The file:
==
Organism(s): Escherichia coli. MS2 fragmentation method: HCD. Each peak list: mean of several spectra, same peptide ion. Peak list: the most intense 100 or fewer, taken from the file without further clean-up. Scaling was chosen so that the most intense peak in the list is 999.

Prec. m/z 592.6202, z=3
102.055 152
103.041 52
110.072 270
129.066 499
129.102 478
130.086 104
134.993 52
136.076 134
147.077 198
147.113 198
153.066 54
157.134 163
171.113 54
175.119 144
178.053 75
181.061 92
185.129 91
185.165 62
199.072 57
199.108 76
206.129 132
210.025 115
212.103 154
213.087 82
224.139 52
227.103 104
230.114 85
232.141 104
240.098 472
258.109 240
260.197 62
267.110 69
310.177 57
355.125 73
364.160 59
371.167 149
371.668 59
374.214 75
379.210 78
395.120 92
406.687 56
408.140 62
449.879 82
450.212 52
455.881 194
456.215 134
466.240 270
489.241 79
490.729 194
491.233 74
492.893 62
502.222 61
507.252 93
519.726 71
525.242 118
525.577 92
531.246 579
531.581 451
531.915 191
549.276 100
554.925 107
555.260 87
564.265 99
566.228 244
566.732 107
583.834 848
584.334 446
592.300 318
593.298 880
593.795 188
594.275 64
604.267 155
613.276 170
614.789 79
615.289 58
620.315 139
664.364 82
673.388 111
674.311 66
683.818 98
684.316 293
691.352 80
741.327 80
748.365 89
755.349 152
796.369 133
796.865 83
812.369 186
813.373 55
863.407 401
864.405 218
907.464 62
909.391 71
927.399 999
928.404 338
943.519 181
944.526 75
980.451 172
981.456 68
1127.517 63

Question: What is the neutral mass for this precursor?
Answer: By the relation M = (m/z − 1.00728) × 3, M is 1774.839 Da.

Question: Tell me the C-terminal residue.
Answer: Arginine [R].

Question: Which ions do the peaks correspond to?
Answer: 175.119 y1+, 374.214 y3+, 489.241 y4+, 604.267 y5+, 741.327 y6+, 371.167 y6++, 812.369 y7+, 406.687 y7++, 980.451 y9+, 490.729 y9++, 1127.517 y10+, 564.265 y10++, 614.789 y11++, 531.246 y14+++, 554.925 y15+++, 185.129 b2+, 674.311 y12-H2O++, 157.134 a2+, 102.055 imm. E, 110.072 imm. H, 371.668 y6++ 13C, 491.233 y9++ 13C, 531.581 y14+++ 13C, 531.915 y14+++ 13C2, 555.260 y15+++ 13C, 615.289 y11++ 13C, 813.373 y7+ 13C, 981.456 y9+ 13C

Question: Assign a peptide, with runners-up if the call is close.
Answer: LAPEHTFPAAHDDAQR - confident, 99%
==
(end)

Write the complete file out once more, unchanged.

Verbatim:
Organism(s): Escherichia coli. MS2 fragmentation method: HCD. Each peak list: mean of several spectra, same peptide ion. Peak list: the most intense 100 or fewer, taken from the file without further clean-up. Scaling was chosen so that the most intense peak in the list is 999.

Prec. m/z 592.6202, z=3
102.055 152
103.041 52
110.072 270
129.066 499
129.102 478
130.086 104
134.993 52
136.076 134
147.077 198
147.113 198
153.066 54
157.134 163
171.113 54
175.119 144
178.053 75
181.061 92
185.129 91
185.165 62
199.072 57
199.108 76
206.129 132
210.025 115
212.103 154
213.087 82
224.139 52
227.103 104
230.114 85
232.141 104
240.098 472
258.109 240
260.197 62
267.110 69
310.177 57
355.125 73
364.160 59
371.167 149
371.668 59
374.214 75
379.210 78
395.120 92
406.687 56
408.140 62
449.879 82
450.212 52
455.881 194
456.215 134
466.240 270
489.241 79
490.729 194
491.233 74
492.893 62
502.222 61
507.252 93
519.726 71
525.242 118
525.577 92
531.246 579
531.581 451
531.915 191
549.276 100
554.925 107
555.260 87
564.265 99
566.228 244
566.732 107
583.834 848
584.334 446
592.300 318
593.298 880
593.795 188
594.275 64
604.267 155
613.276 170
614.789 79
615.289 58
620.315 139
664.364 82
673.388 111
674.311 66
683.818 98
684.316 293
691.352 80
741.327 80
748.365 89
755.349 152
796.369 133
796.865 83
812.369 186
813.373 55
863.407 401
864.405 218
907.464 62
909.391 71
927.399 999
928.404 338
943.519 181
944.526 75
980.451 172
981.456 68
1127.517 63

Question: What is the neutral mass for this precursor?
Answer: By the relation M = (m/z − 1.00728) × 3, M is 1774.839 Da.

Question: Tell me the C-terminal residue.
Answer: Arginine [R].

Question: Which ions do the peaks correspond to?
Answer: 175.119 y1+, 374.214 y3+, 489.241 y4+, 604.267 y5+, 741.327 y6+, 371.167 y6++, 812.369 y7+, 406.687 y7++, 980.451 y9+, 490.729 y9++, 1127.517 y10+, 564.265 y10++, 614.789 y11++, 531.246 y14+++, 554.925 y15+++, 185.129 b2+, 674.311 y12-H2O++, 157.134 a2+, 102.055 imm. E, 110.072 imm. H, 371.668 y6++ 13C, 491.233 y9++ 13C, 531.581 y14+++ 13C, 531.915 y14+++ 13C2, 555.260 y15+++ 13C, 615.289 y11++ 13C, 813.373 y7+ 13C, 981.456 y9+ 13C

Question: Assign a peptide, with runners-up if the call is close.
Answer: LAPEHTFPAAHDDAQR - confident, 99%